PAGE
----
by NerdWallet | June 26, 2013 10:00 am
Even with all the new technologies and ease of the Internet many Americans, and especially African-Americans, aren’t investing. Not only is this alarmingly bad for a large percentage of the population, but also for the country as a whole. Because of uncertainty or fear of loss many people aren’t saving up enough for retirement, and unfortunately may run out of money when they are no longer working.
A recent survey from Ariel Mutual Funds and Charles Schwab (SCHW) demonstrated that African-Americans save far less than whites and are no more likely to invest today than they were a decade ago. Their recent findings, marking the 10th annual black investor survey, were released at the first-ever Ariel-Schwab Black Investor Summit in New York City.
In conducting the survey, 500 African-Americans and white individuals who earned more than $50,000 annually were polled. The survey found that an African American’s average savings was less than half of a white person’s nest-egg at $48,000 versus $100,000. Furthermore, on a monthly basis African-American’s were found to save a mere $182 versus whites who saved $261 on average.
When the two companies first conducted the survey in 1998, 57% of African-Americans responded that they owned stocks or mutual funds. This is compared to 81% of white participants. A decade later the number of African-American investors has stayed relatively constant at 57%, despite peaking at 74% in 2002, although the dip could be attributed to the recession.
Ariel Mutual Funds’ President, Mellody Hobson, considers the findings to be, “troubling because it suggest that barriers to investing are just as formidable as they were a decade ago. Our industry and community must address this challenge aggressively.”
Even beyond barriers to investing, the survey found that among the African-American community many more people are likely to be relying on a pension plan or social security rather than a contribution plan, like a 401(k) or IRA. While a pension plan or social security does provide a modest income, that money is most likely not enough to last a person through retirement. Especially considering that individuals are living longer, yet the amount put into these plans has remained relatively constant.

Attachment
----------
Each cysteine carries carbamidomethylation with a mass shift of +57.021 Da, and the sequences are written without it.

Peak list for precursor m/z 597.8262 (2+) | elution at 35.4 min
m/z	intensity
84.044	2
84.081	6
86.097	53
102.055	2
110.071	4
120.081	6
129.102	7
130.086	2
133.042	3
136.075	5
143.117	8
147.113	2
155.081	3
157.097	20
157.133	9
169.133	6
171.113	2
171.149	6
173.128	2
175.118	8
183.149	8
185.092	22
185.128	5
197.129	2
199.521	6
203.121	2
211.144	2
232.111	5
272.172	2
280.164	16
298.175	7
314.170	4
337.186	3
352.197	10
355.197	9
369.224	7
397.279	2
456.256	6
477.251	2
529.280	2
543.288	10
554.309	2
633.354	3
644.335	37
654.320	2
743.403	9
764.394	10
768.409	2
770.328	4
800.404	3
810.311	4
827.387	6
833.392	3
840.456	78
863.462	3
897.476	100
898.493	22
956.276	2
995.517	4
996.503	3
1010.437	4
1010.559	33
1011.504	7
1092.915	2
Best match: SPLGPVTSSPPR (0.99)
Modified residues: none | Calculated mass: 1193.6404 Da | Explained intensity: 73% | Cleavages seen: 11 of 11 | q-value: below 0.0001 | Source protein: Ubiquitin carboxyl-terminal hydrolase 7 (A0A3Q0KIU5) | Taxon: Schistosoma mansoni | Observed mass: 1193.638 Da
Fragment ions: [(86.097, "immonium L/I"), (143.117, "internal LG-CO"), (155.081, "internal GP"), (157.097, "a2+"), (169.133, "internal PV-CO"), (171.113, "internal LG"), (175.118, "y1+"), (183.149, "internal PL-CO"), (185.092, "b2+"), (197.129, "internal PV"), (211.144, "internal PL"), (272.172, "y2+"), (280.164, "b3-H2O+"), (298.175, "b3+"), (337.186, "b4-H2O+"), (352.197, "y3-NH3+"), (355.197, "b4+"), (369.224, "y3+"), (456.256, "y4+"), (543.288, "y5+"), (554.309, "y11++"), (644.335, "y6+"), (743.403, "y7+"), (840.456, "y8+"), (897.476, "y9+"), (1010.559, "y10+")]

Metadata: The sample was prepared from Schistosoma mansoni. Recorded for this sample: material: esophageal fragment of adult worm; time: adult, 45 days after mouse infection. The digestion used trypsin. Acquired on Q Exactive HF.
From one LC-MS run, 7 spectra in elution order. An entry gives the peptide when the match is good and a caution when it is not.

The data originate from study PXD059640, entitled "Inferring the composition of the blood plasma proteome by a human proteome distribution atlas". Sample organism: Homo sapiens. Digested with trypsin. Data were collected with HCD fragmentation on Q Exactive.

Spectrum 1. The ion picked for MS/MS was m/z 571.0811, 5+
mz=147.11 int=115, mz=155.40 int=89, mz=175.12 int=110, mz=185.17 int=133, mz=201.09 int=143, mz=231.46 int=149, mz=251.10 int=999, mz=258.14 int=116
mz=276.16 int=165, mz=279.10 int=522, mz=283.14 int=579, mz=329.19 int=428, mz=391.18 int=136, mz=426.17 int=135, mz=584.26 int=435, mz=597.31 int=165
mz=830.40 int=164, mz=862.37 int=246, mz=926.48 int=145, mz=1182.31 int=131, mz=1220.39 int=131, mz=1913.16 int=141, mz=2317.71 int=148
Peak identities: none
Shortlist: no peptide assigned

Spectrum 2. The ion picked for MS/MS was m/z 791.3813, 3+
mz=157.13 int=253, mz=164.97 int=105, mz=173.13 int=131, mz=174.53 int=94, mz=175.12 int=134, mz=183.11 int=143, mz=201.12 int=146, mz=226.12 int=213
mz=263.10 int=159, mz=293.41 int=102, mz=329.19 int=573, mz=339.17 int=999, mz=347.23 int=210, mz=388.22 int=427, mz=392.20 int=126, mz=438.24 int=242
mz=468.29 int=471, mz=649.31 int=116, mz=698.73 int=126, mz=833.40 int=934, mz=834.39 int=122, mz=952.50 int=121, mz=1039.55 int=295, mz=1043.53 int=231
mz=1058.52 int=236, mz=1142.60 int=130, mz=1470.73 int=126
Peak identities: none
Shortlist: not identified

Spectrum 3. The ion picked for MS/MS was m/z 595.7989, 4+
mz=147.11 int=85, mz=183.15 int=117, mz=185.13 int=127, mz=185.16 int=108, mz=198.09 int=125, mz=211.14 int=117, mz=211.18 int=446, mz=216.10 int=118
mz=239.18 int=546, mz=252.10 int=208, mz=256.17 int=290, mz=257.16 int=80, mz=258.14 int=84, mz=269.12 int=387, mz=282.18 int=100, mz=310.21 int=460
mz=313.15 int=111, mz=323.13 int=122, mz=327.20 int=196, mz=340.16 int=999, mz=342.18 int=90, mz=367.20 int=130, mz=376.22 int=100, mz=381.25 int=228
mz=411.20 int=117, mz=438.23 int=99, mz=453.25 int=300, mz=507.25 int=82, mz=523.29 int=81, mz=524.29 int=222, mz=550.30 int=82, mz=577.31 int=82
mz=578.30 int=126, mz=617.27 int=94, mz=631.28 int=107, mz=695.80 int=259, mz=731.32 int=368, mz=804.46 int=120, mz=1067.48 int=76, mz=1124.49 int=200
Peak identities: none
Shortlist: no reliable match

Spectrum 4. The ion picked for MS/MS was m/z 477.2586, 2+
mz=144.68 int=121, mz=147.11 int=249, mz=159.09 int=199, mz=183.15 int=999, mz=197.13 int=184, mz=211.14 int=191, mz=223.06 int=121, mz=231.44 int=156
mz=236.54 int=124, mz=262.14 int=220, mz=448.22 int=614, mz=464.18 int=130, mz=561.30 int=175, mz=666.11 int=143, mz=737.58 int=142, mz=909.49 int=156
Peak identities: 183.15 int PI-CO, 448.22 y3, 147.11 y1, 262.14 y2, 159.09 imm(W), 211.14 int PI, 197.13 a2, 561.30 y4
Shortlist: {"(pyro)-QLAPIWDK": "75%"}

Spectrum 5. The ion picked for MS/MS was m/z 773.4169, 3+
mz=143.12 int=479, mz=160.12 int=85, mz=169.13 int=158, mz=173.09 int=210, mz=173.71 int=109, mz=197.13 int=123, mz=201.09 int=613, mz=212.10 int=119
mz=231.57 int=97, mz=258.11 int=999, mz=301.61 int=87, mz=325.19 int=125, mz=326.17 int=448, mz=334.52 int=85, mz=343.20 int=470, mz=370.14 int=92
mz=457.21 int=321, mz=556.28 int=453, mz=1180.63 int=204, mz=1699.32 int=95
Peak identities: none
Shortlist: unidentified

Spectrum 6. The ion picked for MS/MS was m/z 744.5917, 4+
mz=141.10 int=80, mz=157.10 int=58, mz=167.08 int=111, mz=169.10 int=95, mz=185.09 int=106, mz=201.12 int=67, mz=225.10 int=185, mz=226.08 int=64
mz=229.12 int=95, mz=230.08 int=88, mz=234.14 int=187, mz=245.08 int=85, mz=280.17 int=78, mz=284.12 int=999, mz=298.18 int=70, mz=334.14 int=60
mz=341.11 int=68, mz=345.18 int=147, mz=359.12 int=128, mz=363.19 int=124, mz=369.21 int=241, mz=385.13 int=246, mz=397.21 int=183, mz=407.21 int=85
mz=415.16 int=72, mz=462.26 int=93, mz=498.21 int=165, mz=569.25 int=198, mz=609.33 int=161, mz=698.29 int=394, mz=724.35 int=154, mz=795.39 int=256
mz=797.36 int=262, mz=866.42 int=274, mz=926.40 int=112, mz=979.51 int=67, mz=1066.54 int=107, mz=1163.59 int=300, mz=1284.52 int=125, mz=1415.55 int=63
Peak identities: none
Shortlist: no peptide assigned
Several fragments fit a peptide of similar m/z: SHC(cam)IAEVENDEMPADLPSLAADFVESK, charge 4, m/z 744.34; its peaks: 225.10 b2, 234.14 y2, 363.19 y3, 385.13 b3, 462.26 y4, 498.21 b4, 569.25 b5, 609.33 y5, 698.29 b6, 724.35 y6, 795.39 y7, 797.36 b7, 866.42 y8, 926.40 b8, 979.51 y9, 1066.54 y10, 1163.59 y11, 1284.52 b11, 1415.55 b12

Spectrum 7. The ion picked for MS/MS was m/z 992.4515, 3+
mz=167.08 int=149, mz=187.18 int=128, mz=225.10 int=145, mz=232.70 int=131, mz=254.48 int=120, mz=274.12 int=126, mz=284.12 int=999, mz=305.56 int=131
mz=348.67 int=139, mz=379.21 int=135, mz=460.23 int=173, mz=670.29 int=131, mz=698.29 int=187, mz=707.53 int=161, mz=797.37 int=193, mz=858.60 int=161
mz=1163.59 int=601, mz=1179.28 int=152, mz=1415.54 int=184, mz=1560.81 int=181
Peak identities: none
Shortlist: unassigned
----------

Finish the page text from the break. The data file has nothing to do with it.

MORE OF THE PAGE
Although African-Americans do seem to be falling short in particular, this is unfortunately a symptom of American society as a whole. Charles Schwab stated: “The truth is that many Americans are not saving enough to ensure a comfortable retirement. The problem is broad-based; but the 10th anniversary of this research and today’s summit serve as important reminders that the need to better prepare for their financial futures is even more pressing among this underserved segment of our population.”
In a recent NerdWallet survey, we found and that often reluctance to invest comes down to a few major factors. Out of the 844 Americans surveyed 81.4% didn’t know the correct account to open in order to invest in stocks, and over a quarter of those not currently investing online didn’t invest because of either uncertainty on how to get started (13.6%) or risk aversion (12.8%).
Simply put, fear and lack of education is what is keeping Americans from investing in their financial security after retirement. It is important that Americans overcome this hurdle and, with advancements in technology, starting a retirement plan can be very easy. In order to accomplish this, we’ve created a comprehensive guide on how to get started investing. Here are some basic points that everyone should know:
Investment and saving are extremely important for every American. By doing a little research and committing to a retirement plan, investing no longer need to be scary, but can instead be extremely simple and valuable. Relying on a pension or social security may not be the best idea because it isn’t calibrated for the longer lives that many Americans are now living. Just remember, it’s never too late to start saving for the future.
To learn more about retirement planning:
Written for NerdWallet by Michael Pope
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